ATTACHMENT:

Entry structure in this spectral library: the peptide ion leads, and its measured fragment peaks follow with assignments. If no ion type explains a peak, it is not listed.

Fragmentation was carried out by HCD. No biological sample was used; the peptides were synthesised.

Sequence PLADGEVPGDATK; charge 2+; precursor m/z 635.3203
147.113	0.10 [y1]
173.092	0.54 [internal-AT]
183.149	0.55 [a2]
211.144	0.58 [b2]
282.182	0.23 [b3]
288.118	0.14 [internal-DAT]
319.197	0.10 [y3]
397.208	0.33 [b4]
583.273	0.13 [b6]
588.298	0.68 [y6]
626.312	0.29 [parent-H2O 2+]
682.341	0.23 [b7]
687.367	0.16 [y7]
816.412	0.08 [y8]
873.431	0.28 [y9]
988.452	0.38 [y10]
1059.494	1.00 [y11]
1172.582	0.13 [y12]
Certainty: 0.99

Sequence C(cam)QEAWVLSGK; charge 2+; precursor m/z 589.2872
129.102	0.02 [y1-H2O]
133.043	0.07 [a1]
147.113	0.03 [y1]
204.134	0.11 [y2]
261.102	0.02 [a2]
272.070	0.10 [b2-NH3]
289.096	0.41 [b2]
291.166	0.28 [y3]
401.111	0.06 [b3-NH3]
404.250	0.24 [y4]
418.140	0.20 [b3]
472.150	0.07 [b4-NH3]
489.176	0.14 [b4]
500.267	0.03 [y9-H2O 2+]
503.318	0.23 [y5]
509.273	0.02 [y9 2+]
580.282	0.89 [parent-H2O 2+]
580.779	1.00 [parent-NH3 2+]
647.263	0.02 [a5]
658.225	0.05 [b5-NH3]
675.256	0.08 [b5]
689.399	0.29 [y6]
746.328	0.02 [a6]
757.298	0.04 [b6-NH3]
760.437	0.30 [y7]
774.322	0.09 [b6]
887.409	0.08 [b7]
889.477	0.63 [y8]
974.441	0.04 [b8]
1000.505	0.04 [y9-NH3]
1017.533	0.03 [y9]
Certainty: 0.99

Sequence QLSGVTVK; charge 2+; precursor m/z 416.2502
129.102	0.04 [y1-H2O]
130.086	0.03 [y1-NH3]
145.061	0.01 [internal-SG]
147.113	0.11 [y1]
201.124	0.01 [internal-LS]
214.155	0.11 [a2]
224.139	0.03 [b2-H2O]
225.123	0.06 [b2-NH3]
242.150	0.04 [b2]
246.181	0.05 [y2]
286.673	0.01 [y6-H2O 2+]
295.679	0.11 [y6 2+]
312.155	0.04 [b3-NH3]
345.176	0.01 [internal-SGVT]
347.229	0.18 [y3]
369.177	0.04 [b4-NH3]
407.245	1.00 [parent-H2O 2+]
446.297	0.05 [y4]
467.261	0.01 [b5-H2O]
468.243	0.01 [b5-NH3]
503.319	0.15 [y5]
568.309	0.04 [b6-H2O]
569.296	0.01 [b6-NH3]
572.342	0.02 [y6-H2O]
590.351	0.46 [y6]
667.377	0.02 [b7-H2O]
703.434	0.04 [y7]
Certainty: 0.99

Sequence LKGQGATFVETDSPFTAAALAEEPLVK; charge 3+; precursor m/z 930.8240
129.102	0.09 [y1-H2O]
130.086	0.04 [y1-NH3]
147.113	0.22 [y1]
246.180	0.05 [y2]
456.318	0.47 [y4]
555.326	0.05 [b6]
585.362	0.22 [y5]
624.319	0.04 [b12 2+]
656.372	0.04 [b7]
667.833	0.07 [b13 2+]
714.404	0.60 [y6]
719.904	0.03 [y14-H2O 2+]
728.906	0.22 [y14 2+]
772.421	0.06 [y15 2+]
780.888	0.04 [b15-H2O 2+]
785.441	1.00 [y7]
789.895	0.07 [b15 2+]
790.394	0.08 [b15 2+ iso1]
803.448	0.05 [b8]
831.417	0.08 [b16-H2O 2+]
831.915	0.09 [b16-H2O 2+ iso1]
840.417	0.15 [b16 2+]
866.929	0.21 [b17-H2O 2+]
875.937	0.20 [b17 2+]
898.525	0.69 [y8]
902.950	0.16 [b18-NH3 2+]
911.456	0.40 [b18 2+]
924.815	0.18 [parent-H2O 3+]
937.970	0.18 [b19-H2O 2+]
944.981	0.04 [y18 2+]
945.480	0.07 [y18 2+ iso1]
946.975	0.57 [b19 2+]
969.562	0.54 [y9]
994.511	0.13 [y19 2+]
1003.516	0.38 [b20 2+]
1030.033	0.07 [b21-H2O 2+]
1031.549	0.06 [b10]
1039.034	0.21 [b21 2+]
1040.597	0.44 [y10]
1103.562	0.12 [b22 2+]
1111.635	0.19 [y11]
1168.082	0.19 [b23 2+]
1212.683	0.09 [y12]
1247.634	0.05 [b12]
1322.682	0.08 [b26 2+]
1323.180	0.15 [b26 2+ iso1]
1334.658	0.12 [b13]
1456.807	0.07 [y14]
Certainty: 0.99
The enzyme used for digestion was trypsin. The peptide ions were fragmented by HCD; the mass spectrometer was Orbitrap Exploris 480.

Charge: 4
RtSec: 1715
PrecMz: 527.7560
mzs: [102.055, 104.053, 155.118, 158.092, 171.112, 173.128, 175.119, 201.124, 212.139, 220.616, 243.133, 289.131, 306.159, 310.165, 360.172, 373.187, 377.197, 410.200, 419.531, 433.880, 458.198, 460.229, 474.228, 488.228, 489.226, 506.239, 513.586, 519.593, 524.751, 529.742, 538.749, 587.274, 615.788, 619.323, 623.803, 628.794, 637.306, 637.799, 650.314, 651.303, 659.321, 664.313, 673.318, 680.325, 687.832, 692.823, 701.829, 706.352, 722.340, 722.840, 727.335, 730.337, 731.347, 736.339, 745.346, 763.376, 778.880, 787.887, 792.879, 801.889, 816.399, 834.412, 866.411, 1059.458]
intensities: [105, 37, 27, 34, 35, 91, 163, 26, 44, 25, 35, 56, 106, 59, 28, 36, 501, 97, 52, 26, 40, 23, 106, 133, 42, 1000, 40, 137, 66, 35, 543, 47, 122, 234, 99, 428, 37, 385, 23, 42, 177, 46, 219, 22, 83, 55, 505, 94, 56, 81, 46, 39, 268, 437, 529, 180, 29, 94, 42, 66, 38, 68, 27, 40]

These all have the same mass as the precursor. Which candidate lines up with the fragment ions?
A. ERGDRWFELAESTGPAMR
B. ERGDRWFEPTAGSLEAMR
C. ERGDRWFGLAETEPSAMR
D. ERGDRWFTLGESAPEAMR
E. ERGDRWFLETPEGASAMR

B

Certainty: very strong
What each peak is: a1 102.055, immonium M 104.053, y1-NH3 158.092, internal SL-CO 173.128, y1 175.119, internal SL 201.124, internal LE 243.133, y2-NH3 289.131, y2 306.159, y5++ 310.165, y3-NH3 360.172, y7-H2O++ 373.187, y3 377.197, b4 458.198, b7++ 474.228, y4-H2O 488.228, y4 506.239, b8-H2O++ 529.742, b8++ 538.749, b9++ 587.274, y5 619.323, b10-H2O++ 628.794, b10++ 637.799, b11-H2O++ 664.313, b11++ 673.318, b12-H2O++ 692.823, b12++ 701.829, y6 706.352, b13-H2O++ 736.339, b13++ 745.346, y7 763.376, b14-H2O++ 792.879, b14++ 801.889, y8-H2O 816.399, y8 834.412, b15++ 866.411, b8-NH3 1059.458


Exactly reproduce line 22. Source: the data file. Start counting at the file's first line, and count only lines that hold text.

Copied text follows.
Certainty: 0.99